Due to the profound psychological and physiological changes a traumatic event causes to an individual, suffering can occur not only at the time of the event, but continue long after the experience. Individuals who undergo traumatic experiences can often display heightened levels of anxiety, extreme startle responses, lethargy, depression, lack of ability to trust others, disengagement from social interactions, loss of interest in previously enjoyed activities, and difficulty sleeping among other responses (Wilson, 1995). As each response to trauma is unique to each individual, not all individuals will display all of the above reactions. However, these responses are commonly seen above individuals experiencing all types of trauma. Before going further, it is important to note that although many individuals are exposed to traumatic events, not all develop pathological symptoms or profound suffering. Some may display one or more mild symptoms for a period, as is normal in the course of mourning and healing processes. However, for many individuals who experience traumatic events these symptoms prove to be an impingement upon their health and ability to engage with others of which they are unable to rid themselves.
When these symptoms are present to such an extent that they adversely affect one’s health, one can be said to be suffering from post-traumatic stress. Returning to the DSM-IV, post-traumatic stress is defined by three clusters of symptoms: re-experiencing, avoidance, and hyperarousal. (American Psychiatric Association, 1994). Re-experiencing consists of intrusive memories, dreams or reactions that remind one of the original traumatic event. Often times they consist of flashbacks, intrusive nightmares, or intense responses to cues that are associated with the traumatic event. Avoidance, on the other hand, consists of actions that seek to distance oneself from stimuli associated with the trauma. This can often take the form of emotional numbing, avoiding thoughts that remind one of the traumatic event, or lack of feelings of connection with others. Finally, hyperarousal refers to somatic (bodily related) symptoms that are elevated above normal levels. These refer to difficulty sleeping or concentrating, hyper-vigilance, exaggerated startle responses, or angry outbursts.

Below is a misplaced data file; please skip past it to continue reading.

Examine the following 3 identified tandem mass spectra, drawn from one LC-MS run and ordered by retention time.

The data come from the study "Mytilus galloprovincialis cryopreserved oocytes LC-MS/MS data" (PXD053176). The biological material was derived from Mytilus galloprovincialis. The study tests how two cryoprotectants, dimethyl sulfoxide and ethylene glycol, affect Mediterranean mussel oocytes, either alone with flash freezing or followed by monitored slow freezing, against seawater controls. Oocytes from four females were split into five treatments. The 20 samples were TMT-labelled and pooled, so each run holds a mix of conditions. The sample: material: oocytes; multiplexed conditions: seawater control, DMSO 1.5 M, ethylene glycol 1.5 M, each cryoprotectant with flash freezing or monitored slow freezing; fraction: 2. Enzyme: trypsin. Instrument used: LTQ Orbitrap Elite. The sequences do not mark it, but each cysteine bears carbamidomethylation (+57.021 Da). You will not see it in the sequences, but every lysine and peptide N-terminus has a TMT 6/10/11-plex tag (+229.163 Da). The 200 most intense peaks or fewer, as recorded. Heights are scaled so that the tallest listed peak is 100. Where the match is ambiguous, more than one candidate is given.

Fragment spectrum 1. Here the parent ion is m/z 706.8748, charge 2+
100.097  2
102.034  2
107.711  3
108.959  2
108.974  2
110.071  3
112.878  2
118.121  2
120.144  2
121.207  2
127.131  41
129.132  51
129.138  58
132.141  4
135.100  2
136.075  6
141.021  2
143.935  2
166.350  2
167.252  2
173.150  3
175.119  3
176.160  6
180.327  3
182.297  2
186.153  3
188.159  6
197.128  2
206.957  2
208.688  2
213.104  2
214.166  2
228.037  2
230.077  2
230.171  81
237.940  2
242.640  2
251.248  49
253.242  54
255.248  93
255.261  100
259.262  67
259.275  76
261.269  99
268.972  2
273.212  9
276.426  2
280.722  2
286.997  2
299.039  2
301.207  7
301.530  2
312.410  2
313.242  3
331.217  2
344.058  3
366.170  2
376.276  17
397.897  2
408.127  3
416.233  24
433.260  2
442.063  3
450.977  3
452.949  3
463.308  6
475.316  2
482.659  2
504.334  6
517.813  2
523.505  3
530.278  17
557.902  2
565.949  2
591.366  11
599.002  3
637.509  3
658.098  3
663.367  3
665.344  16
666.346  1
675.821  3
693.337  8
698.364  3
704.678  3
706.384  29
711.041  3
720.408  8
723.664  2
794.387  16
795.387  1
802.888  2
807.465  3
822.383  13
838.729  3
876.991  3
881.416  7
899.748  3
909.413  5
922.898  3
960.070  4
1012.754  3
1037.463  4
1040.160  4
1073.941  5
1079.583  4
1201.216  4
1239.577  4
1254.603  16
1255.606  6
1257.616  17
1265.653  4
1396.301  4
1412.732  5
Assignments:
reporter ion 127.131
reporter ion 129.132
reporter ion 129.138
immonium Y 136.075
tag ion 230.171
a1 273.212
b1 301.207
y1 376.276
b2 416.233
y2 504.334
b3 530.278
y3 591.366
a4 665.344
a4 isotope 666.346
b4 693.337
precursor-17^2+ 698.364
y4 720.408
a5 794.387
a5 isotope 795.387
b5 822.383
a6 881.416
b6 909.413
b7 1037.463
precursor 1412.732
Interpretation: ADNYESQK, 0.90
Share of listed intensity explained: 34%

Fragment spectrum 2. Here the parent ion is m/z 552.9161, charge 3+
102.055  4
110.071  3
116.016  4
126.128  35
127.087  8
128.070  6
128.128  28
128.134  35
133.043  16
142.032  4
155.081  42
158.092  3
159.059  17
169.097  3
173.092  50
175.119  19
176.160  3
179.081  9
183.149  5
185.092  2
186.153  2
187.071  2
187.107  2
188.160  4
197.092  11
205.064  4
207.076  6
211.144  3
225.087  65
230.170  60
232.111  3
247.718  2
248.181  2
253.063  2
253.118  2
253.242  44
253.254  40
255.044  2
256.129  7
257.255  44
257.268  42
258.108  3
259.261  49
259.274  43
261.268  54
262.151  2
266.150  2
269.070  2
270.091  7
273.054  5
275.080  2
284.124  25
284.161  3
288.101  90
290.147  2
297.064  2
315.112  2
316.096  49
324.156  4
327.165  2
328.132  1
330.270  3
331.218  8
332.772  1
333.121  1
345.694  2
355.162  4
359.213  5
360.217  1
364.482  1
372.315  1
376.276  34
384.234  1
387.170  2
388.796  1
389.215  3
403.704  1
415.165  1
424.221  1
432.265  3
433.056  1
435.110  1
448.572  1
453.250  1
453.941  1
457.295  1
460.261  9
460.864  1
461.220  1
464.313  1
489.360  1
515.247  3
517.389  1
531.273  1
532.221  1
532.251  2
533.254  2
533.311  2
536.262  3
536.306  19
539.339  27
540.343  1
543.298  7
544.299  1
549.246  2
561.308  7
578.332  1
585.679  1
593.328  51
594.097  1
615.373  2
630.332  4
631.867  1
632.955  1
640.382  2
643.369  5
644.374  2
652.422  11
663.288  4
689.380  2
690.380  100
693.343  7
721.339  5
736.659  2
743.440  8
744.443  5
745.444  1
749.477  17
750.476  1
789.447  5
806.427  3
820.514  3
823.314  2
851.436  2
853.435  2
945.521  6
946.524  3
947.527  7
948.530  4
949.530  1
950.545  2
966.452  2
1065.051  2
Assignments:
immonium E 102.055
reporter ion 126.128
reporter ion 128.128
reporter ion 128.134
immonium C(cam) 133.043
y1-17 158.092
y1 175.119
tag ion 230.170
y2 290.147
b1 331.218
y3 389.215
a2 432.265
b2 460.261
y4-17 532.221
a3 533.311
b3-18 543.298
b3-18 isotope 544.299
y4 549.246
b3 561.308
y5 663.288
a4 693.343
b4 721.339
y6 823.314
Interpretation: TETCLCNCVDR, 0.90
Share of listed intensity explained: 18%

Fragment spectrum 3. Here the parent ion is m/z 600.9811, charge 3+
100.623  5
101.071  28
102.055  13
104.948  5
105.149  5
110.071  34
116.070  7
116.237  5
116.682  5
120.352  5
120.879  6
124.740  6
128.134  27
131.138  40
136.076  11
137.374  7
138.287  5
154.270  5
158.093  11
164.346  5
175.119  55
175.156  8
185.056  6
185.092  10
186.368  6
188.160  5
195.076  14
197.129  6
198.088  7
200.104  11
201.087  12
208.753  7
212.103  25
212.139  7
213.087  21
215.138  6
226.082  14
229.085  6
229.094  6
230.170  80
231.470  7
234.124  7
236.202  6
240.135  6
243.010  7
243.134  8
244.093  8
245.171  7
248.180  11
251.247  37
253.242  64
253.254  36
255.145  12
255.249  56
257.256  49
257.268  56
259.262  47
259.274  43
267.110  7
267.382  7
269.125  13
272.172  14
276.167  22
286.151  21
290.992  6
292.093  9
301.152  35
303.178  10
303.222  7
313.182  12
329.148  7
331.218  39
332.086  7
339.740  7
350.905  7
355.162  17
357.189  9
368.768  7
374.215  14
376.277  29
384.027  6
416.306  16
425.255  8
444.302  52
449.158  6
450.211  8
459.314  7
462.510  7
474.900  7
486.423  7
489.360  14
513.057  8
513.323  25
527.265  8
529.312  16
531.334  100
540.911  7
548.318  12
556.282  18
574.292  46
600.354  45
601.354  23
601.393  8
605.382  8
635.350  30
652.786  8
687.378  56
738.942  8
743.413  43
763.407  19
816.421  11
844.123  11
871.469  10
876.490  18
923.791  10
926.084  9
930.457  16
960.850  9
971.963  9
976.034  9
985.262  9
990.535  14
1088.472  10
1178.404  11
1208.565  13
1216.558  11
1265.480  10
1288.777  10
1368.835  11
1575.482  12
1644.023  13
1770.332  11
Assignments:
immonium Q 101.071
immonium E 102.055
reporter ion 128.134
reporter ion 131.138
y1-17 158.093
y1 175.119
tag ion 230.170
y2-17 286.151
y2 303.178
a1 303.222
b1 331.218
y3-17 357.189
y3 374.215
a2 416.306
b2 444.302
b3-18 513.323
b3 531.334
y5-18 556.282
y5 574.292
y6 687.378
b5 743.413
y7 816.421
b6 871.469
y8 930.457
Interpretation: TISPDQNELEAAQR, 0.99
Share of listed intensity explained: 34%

When an individual displays a certain number of symptoms in each category (re-experiencing: 1; avoidance: 3, hyperarousal: 2) they meet the criteria for the diagnosis of a stress-related disorder. When the symptoms are present and impactful for less than 30 days after the traumatic event, the diagnosis is of an Acute Stress Disorder; when the same symptoms persist for longer than 30 days, it is diagnosed as Post-Traumatic Stress Disorder (PTSD).
It is easy to see how the impact that these symptoms have, whether diagnosed as a stress-related disorder or present at a subclinical level, is detrimental to those affected. Anxiety, depression, and hype-vigilance exact a heavy toll from one’s health. These symptoms also have a strong impact on the society of those afflicted. This is especially evident when looking at development, peacebuilding, or humanitarian work in conflict zones. Engaging in these efforts requires not only great resolve, effort, and hope, but also engagement with former adversaries, personal sacrifice, and coordination. Looking back to the symptoms of post-traumatic stress, it can be seen how difficult these activities would be for one affected by trauma. A myriad of the above symptoms, and their attendant difficulties, must be overcome to generate local support and leadership for interventions that require a traumatized population’s engagement.
“Recovery unfolds in three stages. The central task of the first stage is the establishment of safety. The central task of the second stage is remembrance and mourning. The central task of the third stage is reconnection with ordinary life. Like any abstract concept, these stages of recovery are a convenient fiction, not to be taken too literally.” (Herman 1992, 155)
In the text following the above passage, Herman goes on to explain how these three stages have been represented in a similar manner (though in sometimes compressed or expanded forms) throughout the history of trauma treatment. Starting with Pierre Janet in the late 1800’s to current Cognitive-Behavioral Therapy approaches, those individuals who sought to understand and treat victims of trauma have recognized that the healing process unfolds along a similar pathway (Ibid). While different theories or methods of treatment emphasize different waypoints along this healing journey, taken in their entirety the overarching framework (here articulated by Herman’s three stages) is always present.